Lufthansa, Singapore Airlines respond to Gulf competition with a limited JV. There is scope for more
The rise of the Gulf carriers continues to pressure airlines that were once formidable individual competitors into joining forces to combat a more effective rival. And so the Lufthansa and Singapore Airlines groups have been forced to compromise their previous independence. One new strategy is to form a revenue sharing joint venture. This method of cooperation is becoming more common between Europe and Asia, having already been established in the trans-Atlantic and trans-Pacific markets. Most JVs were established to enhance a position of strength built on pre-existing solid footing. In comparison, Lufthansa and SIA are setting aside differences in this time of duress to respond to the Gulf carriers that have changed their business profoundly.
Although Lufthansa and SIA account for about 27% of non-stop Western Europe-Southeast Asia capacity, their share of flown passengers is around 13%. Emirates alone has 12%; adding Etihad and Qatar now has 27% of the market transitting via the Gulf. But SIA and Lufthansa are the only airlines operating non-stop service between their respective countries.
Despite the severe situation, perhaps bordering on crisis, the response from Lufthansa and SIA is limited. Their JV will only cover routes from Singapore to Germany (the hub of Lufthansa) and Switzerland (the hub of Swiss). This is only one third of their Europe-Southeast Asia market. Lufthansa and SIA will remain competitors on many other market pairs - and this could become a source of friction, or at least suspicion. A Singapore-London passenger, for example, could go non-stop on SIA outside the JV or via a German/Swiss hub under a JV. Both airline groups will compete for a Kuala Lumpur-Amsterdam passenger.
Results for 3Q2015 again demonstrated IAG's superior profitability compared with rivals Air France-KLM and the Lufthansa group. IAG's 3Q operating margin of 18.5% was around 6ppts higher than those of the other two. However, all three enjoyed sharp year on year improvements in profits, mainly thanks to lower fuel prices. Both IAG and Lufthansa raised their FY2015 profit targets, but Air France-KLM has not gained sufficient confidence to set a target for the year, in spite of posting the greatest increase in operating profit in 3Q.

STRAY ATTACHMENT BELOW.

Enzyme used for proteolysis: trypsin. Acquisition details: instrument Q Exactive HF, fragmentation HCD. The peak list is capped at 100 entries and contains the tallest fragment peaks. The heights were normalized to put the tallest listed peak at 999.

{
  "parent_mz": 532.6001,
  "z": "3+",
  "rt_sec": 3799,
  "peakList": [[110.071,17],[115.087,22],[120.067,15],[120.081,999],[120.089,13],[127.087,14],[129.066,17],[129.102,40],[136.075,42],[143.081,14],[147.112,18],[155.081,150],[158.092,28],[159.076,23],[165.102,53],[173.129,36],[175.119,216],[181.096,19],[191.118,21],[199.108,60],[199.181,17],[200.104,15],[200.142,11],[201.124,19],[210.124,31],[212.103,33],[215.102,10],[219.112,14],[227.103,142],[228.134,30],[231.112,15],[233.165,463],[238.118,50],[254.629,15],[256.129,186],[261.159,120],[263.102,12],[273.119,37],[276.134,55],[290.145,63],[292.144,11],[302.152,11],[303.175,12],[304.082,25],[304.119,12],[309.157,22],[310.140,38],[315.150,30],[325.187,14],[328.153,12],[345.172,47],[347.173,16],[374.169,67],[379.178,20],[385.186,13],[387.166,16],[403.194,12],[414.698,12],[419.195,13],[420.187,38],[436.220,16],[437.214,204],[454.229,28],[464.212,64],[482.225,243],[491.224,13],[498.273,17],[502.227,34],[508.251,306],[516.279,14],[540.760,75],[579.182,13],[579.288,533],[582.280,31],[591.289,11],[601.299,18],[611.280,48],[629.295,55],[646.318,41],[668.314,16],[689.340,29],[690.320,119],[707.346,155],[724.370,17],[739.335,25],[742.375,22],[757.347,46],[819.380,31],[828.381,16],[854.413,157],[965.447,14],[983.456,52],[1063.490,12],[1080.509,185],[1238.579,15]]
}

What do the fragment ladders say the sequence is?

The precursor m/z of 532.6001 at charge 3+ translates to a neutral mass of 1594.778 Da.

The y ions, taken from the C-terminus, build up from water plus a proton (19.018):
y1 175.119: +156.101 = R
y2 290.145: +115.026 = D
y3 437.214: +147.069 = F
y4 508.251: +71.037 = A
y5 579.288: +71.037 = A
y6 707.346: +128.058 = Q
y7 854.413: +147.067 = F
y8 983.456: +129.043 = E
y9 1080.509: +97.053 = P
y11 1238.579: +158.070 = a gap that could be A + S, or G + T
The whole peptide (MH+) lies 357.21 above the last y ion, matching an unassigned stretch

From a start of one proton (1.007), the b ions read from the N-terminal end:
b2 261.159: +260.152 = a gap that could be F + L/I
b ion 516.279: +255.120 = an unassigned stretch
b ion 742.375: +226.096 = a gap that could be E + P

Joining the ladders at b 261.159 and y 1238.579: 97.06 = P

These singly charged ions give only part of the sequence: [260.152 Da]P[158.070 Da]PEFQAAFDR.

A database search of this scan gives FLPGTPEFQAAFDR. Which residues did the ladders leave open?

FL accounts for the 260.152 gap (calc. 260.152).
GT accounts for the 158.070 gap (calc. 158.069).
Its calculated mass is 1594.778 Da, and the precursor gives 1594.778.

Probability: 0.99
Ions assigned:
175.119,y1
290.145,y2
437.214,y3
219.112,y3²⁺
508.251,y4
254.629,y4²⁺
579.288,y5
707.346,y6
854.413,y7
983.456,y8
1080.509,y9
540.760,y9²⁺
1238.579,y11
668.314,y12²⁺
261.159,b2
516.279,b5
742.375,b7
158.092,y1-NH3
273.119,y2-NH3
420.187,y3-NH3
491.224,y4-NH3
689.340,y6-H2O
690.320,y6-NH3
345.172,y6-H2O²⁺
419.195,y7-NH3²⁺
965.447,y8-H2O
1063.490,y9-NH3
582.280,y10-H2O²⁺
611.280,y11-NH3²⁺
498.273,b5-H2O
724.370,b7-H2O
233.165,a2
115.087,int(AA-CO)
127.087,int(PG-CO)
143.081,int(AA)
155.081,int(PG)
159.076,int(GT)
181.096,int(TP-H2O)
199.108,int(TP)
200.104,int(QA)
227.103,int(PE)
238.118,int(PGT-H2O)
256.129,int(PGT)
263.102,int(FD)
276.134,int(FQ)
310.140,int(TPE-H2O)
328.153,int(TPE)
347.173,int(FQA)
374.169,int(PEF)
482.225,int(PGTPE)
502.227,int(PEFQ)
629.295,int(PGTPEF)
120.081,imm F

The unit revenue environment continued to be weak for Europe's big three legacy airline groups, although it improved slightly in 3Q2015 relative to 2Q. This weakness partly reflects a hazy economic outlook and partly reflects strong levels of competition, particularly on routes to emerging markets. Unit revenue weakness is also a function of management decisions on capacity growth. On the North Atlantic, where capacity growth is tightly contained and competition is less fierce, unit revenue weakness has been more limited.
This is Part 2 of a report reviewing European airline comments filed in the US-Gulf airline dispute. This instalment examines AF-KLM and Lufthansa's supposed claims of damage from Gulf carriers: a long list of statistics about market share and closed destinations. Some imagination has been applied here. For example Lufthansa attributes its 1995 exit from the Sydney route on Gulf carriers- despite the first Gulf carrier not arriving in Australia until 1996; Lufthansa and Swiss cite closed destinations ranging from Busan to Monastir despite their not having service from the Gulf airlnes.
AF-KLM notes Gulf carriers have gained market share in Europe, but AF-KLM fails to note its own internal cost challenges, along with the impact of LCCs, that have seen it decline in parts of the world while IAG and Lufthansa grow. AF-KLM argues it suffered damage from two fewer Bangkok frequencies – despite KLM's up-gauging which produced 12% growth for the group. Lufthansa says "there is no evidence that the Gulf carriers meaningfully stimulate market growth". But Western European visitors to Bangkok are up 9.6% partially due to Gulf carriers, which are also stimulating growth from Africa and the Middle East.